WASHINGTON – President Donald Trump used a campaign rally in Michigan late Thursday to attack Democratic challenger Joe Biden as a “globalist sellout” who spent his entire career sending American jobs overseas.
“Joe Biden sent your jobs to China,” Trump told supporters at an airport hangar in Freeland. “I’m running for reelection to keep jobs in Michigan.”
Trump traveled to Michigan as polls suggest the presidential race is tightening in the key battleground state.
Trump won Michigan by less than 11,000 votes — or about two-tenths of a percentage point — in 2016, becoming the first Republican presidential nominee to carry the state since George H.W. Bush in 1988. Trump’s victory in Michigan helped him breach the Democrats’ “blue wall” and put him in the White House.
Most polls show Biden leading in this year’s race, although some suggest Trump is closing the gap, giving Republicans optimism that he can carry the Wolverine State again. Biden holds a 4.2 percentage point lead in Michigan, down from an 8-point lead at the end of July, according to the website RealClearPolitics’ polling average.
Trump’s campaign stop in Michigan came one day after Biden traveled to suburban Detroit to make a direct appeal to blue-collar workers who might have voted Republican four years ago but now regret it.
At Trump’s rally, more than 5,000 supporters gathered at MBS International Airport near Saginaw to hear his rebuttal. Many were not wearing face masks, which are required in Michigan in places where it is impossible to keep a social distance of six feet or greater to deter the spread of coronavirus.
Trump used the event to argue that Biden would be weak on trade and to push his own trade policies, including the United States-Mexico-Canada Agreement. Trump negotiated the trade pact to replace the North American Free Trade Agreement, or NAFTA, which he has called one of the worst trade deals ever.
Trump said the new trade agreement, coupled with his decision to roll back fuel-efficiency standards put in place by then-President Barack Obama, had benefited the state’s auto industry.
In leveling his economic attacks on Biden, Trump focused largely on trade deals including several approved while Biden was in Congress but before he was the vice president, in particular NAFTA. Economists still debate the impact on U.S. jobs of that agreement, which was negotiated by Bush and approved by a Democrat-controlled Congress.
Despite Trump’s claims, the Obama administration had a significant impact on the auto industry, which was teetering on the verge of insolvency when Obama came into office in 2009. The Obama administration oversaw an $80 billion bailout of the industry in exchange for reform.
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Trump’s rally was his first campaign event in Michigan since a rally in Battle Creek late last year on the day the House voted to impeach him. He visited a Ford Motor Co. plant in Ypsilanti in May, but that was not a campaign event.
Tina Oldford and Jennifer Hay, both of Howell, said Thursday’s event was their first Trump rally and the first time they’re voting for president. Oldford, 59, and Hay, 53, said they believe the president is sincere and is looking out for their best interests.
“Sure, we had a downfall. Everybody knows that we had a downfall,” said Oldford, referencing the economic collapse that coincided with the coronavirus pandemic. “This could have happened to anybody. But the economy was great.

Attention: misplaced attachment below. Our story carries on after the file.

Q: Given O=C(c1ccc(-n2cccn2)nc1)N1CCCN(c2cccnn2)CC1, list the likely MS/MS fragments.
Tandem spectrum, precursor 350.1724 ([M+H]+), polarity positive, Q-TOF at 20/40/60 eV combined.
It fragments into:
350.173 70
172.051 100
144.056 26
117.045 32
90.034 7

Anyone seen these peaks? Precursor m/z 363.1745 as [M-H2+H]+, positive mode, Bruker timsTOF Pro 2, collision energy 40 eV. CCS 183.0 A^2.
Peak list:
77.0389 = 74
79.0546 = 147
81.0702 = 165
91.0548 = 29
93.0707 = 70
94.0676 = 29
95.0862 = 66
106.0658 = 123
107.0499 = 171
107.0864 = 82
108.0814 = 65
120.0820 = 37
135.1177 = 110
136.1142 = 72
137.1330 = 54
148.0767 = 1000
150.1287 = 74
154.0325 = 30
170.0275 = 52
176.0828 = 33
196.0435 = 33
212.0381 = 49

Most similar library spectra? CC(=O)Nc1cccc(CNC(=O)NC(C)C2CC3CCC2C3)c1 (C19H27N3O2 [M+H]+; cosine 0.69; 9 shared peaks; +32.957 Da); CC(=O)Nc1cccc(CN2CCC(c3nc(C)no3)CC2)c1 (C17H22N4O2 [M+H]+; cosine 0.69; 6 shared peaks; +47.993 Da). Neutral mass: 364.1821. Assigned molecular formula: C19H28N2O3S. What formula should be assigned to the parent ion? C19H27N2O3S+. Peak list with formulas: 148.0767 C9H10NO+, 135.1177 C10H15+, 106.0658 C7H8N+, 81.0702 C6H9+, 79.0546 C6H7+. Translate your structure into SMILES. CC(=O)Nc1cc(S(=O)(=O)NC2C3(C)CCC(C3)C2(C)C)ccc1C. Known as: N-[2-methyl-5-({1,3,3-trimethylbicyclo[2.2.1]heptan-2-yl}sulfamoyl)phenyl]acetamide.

“I just felt more secure than I’ve ever felt in my life with Trump.”
Trump arrived in Michigan as he is dealing with the fallout of a new book in which he told journalist Bob Woodward that he knew the coronavirus was more deadly and contagious than the flu even as he downplayed its dangers to the public.
“I wanted to always play it down. I still like playing it down, because I don’t want to create a panic,” Trump told Woodward in the book “Rage.”
In interviews with Woodward between December 2019 and July 2020, Trump discussed the threat of the coronavirus with a level of detail that he had not yet acknowledged to the public, noting Feb. 7 that it was “deadly stuff,” and “more deadly than your – even your strenuous flus.”
Trump has called the book a “political hit job” and insisted at a White House news conference Thursday that he had not misled the public.
“I didn’t lie,” he said. “What I said is, we have to be calm; we can’t be panicked.”
Michigan Gov. Gretchen Whitmer, a Democrat with whom Trump has feuded frequently, slammed Trump over the revelations from the book and called him “the biggest threat to the American people.”
“It’s just devastating to hear that when we’ve been working so hard to save lives,” said Whitmer, who is a national co-chair of Biden’s presidential campaign.
Trump punched back, telling the crowd at his rally that Whitmer is “a liberal hypocrite” and that the state would be doing better economically “if you had a governor who knew what the hell she was doing.”
“Tell your governor to open up your state!” he demanded.
Trump, who has referenced Winston Churchill before, appeared to compare his response to the coronavirus to the former British prime minister’s actions during the Blitz.
“As the British government advised the British people in the face of World War II, keep calm and carry on — that’s what I did,” Trump said.
Churchill, Trump added, “always spoke with calmness. He said we have to show calmness. No, we did it the right way.”
The remark drew derision from Trump’s critics, who pointed out that Churchill was widely known for not sugarcoating the extent of the threats posed by Nazi Germany.
Trump comparing himself to Churchill “is like Charles Manson comparing himself to Mother Teresa,” Joe Lockhart, who served as press secretary for former President Bill Clinton, wrote on Twitter.
Contributing: David Jackson, John Fritze and Jeanine Santucci of USA TODAY; Todd Spangler and Dave Boucher of the Detroit Free Press; The Associated Press